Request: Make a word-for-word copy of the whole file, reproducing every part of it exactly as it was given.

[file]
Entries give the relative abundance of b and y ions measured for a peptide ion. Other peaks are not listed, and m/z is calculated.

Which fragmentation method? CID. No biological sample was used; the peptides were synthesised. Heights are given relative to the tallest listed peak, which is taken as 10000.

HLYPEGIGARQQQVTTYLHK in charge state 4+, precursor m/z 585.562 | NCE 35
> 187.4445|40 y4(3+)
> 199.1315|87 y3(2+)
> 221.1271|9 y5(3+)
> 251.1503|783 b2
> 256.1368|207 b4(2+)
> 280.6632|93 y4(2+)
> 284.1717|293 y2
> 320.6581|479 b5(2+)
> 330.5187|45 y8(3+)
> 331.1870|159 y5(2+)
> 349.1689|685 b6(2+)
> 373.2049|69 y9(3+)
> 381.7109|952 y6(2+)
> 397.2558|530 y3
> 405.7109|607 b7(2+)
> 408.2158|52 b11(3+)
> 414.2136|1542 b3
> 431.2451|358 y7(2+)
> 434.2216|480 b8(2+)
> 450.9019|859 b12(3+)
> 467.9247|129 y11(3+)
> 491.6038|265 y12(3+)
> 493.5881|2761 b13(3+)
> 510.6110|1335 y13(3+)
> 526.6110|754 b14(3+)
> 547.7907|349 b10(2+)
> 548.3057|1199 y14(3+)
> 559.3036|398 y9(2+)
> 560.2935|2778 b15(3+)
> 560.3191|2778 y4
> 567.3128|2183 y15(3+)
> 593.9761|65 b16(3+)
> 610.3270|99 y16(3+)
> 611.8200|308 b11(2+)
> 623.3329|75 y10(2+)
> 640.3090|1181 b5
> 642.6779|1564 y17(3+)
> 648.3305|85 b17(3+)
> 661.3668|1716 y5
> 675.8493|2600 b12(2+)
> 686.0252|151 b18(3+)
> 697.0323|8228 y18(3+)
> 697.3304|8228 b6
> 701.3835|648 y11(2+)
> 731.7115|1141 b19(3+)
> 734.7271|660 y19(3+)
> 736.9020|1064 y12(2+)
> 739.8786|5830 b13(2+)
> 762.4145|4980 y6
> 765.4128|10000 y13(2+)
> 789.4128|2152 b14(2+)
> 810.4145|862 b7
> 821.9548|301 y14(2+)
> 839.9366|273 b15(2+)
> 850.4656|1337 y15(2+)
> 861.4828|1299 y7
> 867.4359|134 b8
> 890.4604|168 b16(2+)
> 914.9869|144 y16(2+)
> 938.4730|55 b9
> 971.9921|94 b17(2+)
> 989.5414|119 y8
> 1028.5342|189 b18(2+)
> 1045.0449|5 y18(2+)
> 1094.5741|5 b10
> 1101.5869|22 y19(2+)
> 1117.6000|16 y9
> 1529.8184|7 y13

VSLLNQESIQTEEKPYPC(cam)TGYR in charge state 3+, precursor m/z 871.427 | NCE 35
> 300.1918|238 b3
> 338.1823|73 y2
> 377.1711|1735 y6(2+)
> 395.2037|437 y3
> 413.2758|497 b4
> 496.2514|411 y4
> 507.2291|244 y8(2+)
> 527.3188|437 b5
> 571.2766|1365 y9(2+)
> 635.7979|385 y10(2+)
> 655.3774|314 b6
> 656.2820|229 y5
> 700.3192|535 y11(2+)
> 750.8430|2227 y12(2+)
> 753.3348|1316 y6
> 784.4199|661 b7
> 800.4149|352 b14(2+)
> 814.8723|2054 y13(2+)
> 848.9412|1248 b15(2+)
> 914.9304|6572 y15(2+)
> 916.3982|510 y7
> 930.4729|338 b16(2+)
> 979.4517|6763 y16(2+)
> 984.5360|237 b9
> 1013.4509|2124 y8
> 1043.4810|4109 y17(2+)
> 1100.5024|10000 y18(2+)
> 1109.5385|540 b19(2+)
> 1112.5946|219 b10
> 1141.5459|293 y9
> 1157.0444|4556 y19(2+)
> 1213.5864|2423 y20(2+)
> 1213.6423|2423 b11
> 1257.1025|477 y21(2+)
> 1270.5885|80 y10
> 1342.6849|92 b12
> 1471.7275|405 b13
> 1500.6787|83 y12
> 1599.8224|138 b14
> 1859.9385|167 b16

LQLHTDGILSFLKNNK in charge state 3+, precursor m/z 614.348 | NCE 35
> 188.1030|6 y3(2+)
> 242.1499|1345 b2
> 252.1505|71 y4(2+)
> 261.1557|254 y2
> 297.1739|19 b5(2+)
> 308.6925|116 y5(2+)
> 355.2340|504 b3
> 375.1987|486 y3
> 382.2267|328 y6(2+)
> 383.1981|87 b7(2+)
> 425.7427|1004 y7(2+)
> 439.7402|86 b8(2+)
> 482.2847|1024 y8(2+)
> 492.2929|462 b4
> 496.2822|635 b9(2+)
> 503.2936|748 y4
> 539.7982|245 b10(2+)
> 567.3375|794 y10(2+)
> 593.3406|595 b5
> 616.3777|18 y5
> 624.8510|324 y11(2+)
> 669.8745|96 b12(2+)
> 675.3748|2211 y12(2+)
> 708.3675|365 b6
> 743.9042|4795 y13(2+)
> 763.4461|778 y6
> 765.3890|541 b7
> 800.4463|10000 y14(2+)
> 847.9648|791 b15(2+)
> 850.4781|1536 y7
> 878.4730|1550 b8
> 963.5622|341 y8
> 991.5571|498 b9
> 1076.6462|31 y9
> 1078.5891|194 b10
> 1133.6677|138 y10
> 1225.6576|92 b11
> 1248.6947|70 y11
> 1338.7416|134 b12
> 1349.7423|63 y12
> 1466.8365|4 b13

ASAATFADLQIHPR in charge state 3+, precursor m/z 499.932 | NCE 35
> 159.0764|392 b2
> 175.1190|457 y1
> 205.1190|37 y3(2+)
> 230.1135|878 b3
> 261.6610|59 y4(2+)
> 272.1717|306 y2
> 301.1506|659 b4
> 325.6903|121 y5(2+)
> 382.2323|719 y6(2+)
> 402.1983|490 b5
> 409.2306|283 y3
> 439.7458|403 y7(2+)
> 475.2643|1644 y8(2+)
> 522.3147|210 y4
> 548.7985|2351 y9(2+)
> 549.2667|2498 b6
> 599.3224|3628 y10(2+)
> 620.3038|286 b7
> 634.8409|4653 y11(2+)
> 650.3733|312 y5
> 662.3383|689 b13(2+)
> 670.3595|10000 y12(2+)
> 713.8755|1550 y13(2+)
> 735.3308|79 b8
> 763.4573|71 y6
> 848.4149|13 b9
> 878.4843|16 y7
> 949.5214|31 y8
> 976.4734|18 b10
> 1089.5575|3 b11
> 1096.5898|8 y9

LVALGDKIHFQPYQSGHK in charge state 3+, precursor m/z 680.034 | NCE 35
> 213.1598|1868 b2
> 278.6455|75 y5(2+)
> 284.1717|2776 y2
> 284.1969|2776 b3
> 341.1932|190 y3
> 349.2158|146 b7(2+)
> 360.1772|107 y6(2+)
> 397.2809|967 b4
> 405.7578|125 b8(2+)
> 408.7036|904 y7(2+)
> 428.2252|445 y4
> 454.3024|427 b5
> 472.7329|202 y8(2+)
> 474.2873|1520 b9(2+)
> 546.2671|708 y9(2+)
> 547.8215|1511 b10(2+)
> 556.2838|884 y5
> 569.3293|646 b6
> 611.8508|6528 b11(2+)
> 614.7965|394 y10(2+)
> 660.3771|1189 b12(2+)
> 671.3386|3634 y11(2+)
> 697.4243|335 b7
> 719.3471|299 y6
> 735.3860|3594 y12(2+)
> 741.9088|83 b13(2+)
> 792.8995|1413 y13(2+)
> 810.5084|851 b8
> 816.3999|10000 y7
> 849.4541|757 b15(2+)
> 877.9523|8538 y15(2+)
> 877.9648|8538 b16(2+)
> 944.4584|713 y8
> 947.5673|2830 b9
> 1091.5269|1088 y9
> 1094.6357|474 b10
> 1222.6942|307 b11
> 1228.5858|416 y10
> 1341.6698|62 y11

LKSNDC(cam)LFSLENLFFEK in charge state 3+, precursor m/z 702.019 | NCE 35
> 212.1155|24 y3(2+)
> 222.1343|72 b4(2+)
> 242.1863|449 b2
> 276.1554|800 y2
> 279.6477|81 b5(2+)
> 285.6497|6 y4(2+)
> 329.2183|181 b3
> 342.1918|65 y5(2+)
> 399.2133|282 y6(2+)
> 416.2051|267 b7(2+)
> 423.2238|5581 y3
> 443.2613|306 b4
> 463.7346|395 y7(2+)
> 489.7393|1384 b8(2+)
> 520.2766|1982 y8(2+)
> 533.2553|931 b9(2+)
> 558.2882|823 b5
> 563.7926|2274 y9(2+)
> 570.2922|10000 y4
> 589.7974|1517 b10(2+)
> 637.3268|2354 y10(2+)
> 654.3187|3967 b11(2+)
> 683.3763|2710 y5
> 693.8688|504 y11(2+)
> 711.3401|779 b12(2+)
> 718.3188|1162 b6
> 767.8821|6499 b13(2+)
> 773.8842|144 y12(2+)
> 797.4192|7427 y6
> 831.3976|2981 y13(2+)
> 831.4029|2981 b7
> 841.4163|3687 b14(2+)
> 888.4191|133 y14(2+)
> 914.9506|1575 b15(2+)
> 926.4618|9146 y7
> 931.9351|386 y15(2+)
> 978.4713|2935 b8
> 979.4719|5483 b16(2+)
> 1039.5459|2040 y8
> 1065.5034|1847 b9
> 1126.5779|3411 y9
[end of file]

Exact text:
Entries give the relative abundance of b and y ions measured for a peptide ion. Other peaks are not listed, and m/z is calculated.

Which fragmentation method? CID. No biological sample was used; the peptides were synthesised. Heights are given relative to the tallest listed peak, which is taken as 10000.

HLYPEGIGARQQQVTTYLHK in charge state 4+, precursor m/z 585.562 | NCE 35
> 187.4445|40 y4(3+)
> 199.1315|87 y3(2+)
> 221.1271|9 y5(3+)
> 251.1503|783 b2
> 256.1368|207 b4(2+)
> 280.6632|93 y4(2+)
> 284.1717|293 y2
> 320.6581|479 b5(2+)
> 330.5187|45 y8(3+)
> 331.1870|159 y5(2+)
> 349.1689|685 b6(2+)
> 373.2049|69 y9(3+)
> 381.7109|952 y6(2+)
> 397.2558|530 y3
> 405.7109|607 b7(2+)
> 408.2158|52 b11(3+)
> 414.2136|1542 b3
> 431.2451|358 y7(2+)
> 434.2216|480 b8(2+)
> 450.9019|859 b12(3+)
> 467.9247|129 y11(3+)
> 491.6038|265 y12(3+)
> 493.5881|2761 b13(3+)
> 510.6110|1335 y13(3+)
> 526.6110|754 b14(3+)
> 547.7907|349 b10(2+)
> 548.3057|1199 y14(3+)
> 559.3036|398 y9(2+)
> 560.2935|2778 b15(3+)
> 560.3191|2778 y4
> 567.3128|2183 y15(3+)
> 593.9761|65 b16(3+)
> 610.3270|99 y16(3+)
> 611.8200|308 b11(2+)
> 623.3329|75 y10(2+)
> 640.3090|1181 b5
> 642.6779|1564 y17(3+)
> 648.3305|85 b17(3+)
> 661.3668|1716 y5
> 675.8493|2600 b12(2+)
> 686.0252|151 b18(3+)
> 697.0323|8228 y18(3+)
> 697.3304|8228 b6
> 701.3835|648 y11(2+)
> 731.7115|1141 b19(3+)
> 734.7271|660 y19(3+)
> 736.9020|1064 y12(2+)
> 739.8786|5830 b13(2+)
> 762.4145|4980 y6
> 765.4128|10000 y13(2+)
> 789.4128|2152 b14(2+)
> 810.4145|862 b7
> 821.9548|301 y14(2+)
> 839.9366|273 b15(2+)
> 850.4656|1337 y15(2+)
> 861.4828|1299 y7
> 867.4359|134 b8
> 890.4604|168 b16(2+)
> 914.9869|144 y16(2+)
> 938.4730|55 b9
> 971.9921|94 b17(2+)
> 989.5414|119 y8
> 1028.5342|189 b18(2+)
> 1045.0449|5 y18(2+)
> 1094.5741|5 b10
> 1101.5869|22 y19(2+)
> 1117.6000|16 y9
> 1529.8184|7 y13

VSLLNQESIQTEEKPYPC(cam)TGYR in charge state 3+, precursor m/z 871.427 | NCE 35
> 300.1918|238 b3
> 338.1823|73 y2
> 377.1711|1735 y6(2+)
> 395.2037|437 y3
> 413.2758|497 b4
> 496.2514|411 y4
> 507.2291|244 y8(2+)
> 527.3188|437 b5
> 571.2766|1365 y9(2+)
> 635.7979|385 y10(2+)
> 655.3774|314 b6
> 656.2820|229 y5
> 700.3192|535 y11(2+)
> 750.8430|2227 y12(2+)
> 753.3348|1316 y6
> 784.4199|661 b7
> 800.4149|352 b14(2+)
> 814.8723|2054 y13(2+)
> 848.9412|1248 b15(2+)
> 914.9304|6572 y15(2+)
> 916.3982|510 y7
> 930.4729|338 b16(2+)
> 979.4517|6763 y16(2+)
> 984.5360|237 b9
> 1013.4509|2124 y8
> 1043.4810|4109 y17(2+)
> 1100.5024|10000 y18(2+)
> 1109.5385|540 b19(2+)
> 1112.5946|219 b10
> 1141.5459|293 y9
> 1157.0444|4556 y19(2+)
> 1213.5864|2423 y20(2+)
> 1213.6423|2423 b11
> 1257.1025|477 y21(2+)
> 1270.5885|80 y10
> 1342.6849|92 b12
> 1471.7275|405 b13
> 1500.6787|83 y12
> 1599.8224|138 b14
> 1859.9385|167 b16

LQLHTDGILSFLKNNK in charge state 3+, precursor m/z 614.348 | NCE 35
> 188.1030|6 y3(2+)
> 242.1499|1345 b2
> 252.1505|71 y4(2+)
> 261.1557|254 y2
> 297.1739|19 b5(2+)
> 308.6925|116 y5(2+)
> 355.2340|504 b3
> 375.1987|486 y3
> 382.2267|328 y6(2+)
> 383.1981|87 b7(2+)
> 425.7427|1004 y7(2+)
> 439.7402|86 b8(2+)
> 482.2847|1024 y8(2+)
> 492.2929|462 b4
> 496.2822|635 b9(2+)
> 503.2936|748 y4
> 539.7982|245 b10(2+)
> 567.3375|794 y10(2+)
> 593.3406|595 b5
> 616.3777|18 y5
> 624.8510|324 y11(2+)
> 669.8745|96 b12(2+)
> 675.3748|2211 y12(2+)
> 708.3675|365 b6
> 743.9042|4795 y13(2+)
> 763.4461|778 y6
> 765.3890|541 b7
> 800.4463|10000 y14(2+)
> 847.9648|791 b15(2+)
> 850.4781|1536 y7
> 878.4730|1550 b8
> 963.5622|341 y8
> 991.5571|498 b9
> 1076.6462|31 y9
> 1078.5891|194 b10
> 1133.6677|138 y10
> 1225.6576|92 b11
> 1248.6947|70 y11
> 1338.7416|134 b12
> 1349.7423|63 y12
> 1466.8365|4 b13

ASAATFADLQIHPR in charge state 3+, precursor m/z 499.932 | NCE 35
> 159.0764|392 b2
> 175.1190|457 y1
> 205.1190|37 y3(2+)
> 230.1135|878 b3
> 261.6610|59 y4(2+)
> 272.1717|306 y2
> 301.1506|659 b4
> 325.6903|121 y5(2+)
> 382.2323|719 y6(2+)
> 402.1983|490 b5
> 409.2306|283 y3
> 439.7458|403 y7(2+)
> 475.2643|1644 y8(2+)
> 522.3147|210 y4
> 548.7985|2351 y9(2+)
> 549.2667|2498 b6
> 599.3224|3628 y10(2+)
> 620.3038|286 b7
> 634.8409|4653 y11(2+)
> 650.3733|312 y5
> 662.3383|689 b13(2+)
> 670.3595|10000 y12(2+)
> 713.8755|1550 y13(2+)
> 735.3308|79 b8
> 763.4573|71 y6
> 848.4149|13 b9
> 878.4843|16 y7
> 949.5214|31 y8
> 976.4734|18 b10
> 1089.5575|3 b11
> 1096.5898|8 y9

LVALGDKIHFQPYQSGHK in charge state 3+, precursor m/z 680.034 | NCE 35
> 213.1598|1868 b2
> 278.6455|75 y5(2+)
> 284.1717|2776 y2
> 284.1969|2776 b3
> 341.1932|190 y3
> 349.2158|146 b7(2+)
> 360.1772|107 y6(2+)
> 397.2809|967 b4
> 405.7578|125 b8(2+)
> 408.7036|904 y7(2+)
> 428.2252|445 y4
> 454.3024|427 b5
> 472.7329|202 y8(2+)
> 474.2873|1520 b9(2+)
> 546.2671|708 y9(2+)
> 547.8215|1511 b10(2+)
> 556.2838|884 y5
> 569.3293|646 b6
> 611.8508|6528 b11(2+)
> 614.7965|394 y10(2+)
> 660.3771|1189 b12(2+)
> 671.3386|3634 y11(2+)
> 697.4243|335 b7
> 719.3471|299 y6
> 735.3860|3594 y12(2+)
> 741.9088|83 b13(2+)
> 792.8995|1413 y13(2+)
> 810.5084|851 b8
> 816.3999|10000 y7
> 849.4541|757 b15(2+)
> 877.9523|8538 y15(2+)
> 877.9648|8538 b16(2+)
> 944.4584|713 y8
> 947.5673|2830 b9
> 1091.5269|1088 y9
> 1094.6357|474 b10
> 1222.6942|307 b11
> 1228.5858|416 y10
> 1341.6698|62 y11

LKSNDC(cam)LFSLENLFFEK in charge state 3+, precursor m/z 702.019 | NCE 35
> 212.1155|24 y3(2+)
> 222.1343|72 b4(2+)
> 242.1863|449 b2
> 276.1554|800 y2
> 279.6477|81 b5(2+)
> 285.6497|6 y4(2+)
> 329.2183|181 b3
> 342.1918|65 y5(2+)
> 399.2133|282 y6(2+)
> 416.2051|267 b7(2+)
> 423.2238|5581 y3
> 443.2613|306 b4
> 463.7346|395 y7(2+)
> 489.7393|1384 b8(2+)
> 520.2766|1982 y8(2+)
> 533.2553|931 b9(2+)
> 558.2882|823 b5
> 563.7926|2274 y9(2+)
> 570.2922|10000 y4
> 589.7974|1517 b10(2+)
> 637.3268|2354 y10(2+)
> 654.3187|3967 b11(2+)
> 683.3763|2710 y5
> 693.8688|504 y11(2+)
> 711.3401|779 b12(2+)
> 718.3188|1162 b6
> 767.8821|6499 b13(2+)
> 773.8842|144 y12(2+)
> 797.4192|7427 y6
> 831.3976|2981 y13(2+)
> 831.4029|2981 b7
> 841.4163|3687 b14(2+)
> 888.4191|133 y14(2+)
> 914.9506|1575 b15(2+)
> 926.4618|9146 y7
> 931.9351|386 y15(2+)
> 978.4713|2935 b8
> 979.4719|5483 b16(2+)
> 1039.5459|2040 y8
> 1065.5034|1847 b9
> 1126.5779|3411 y9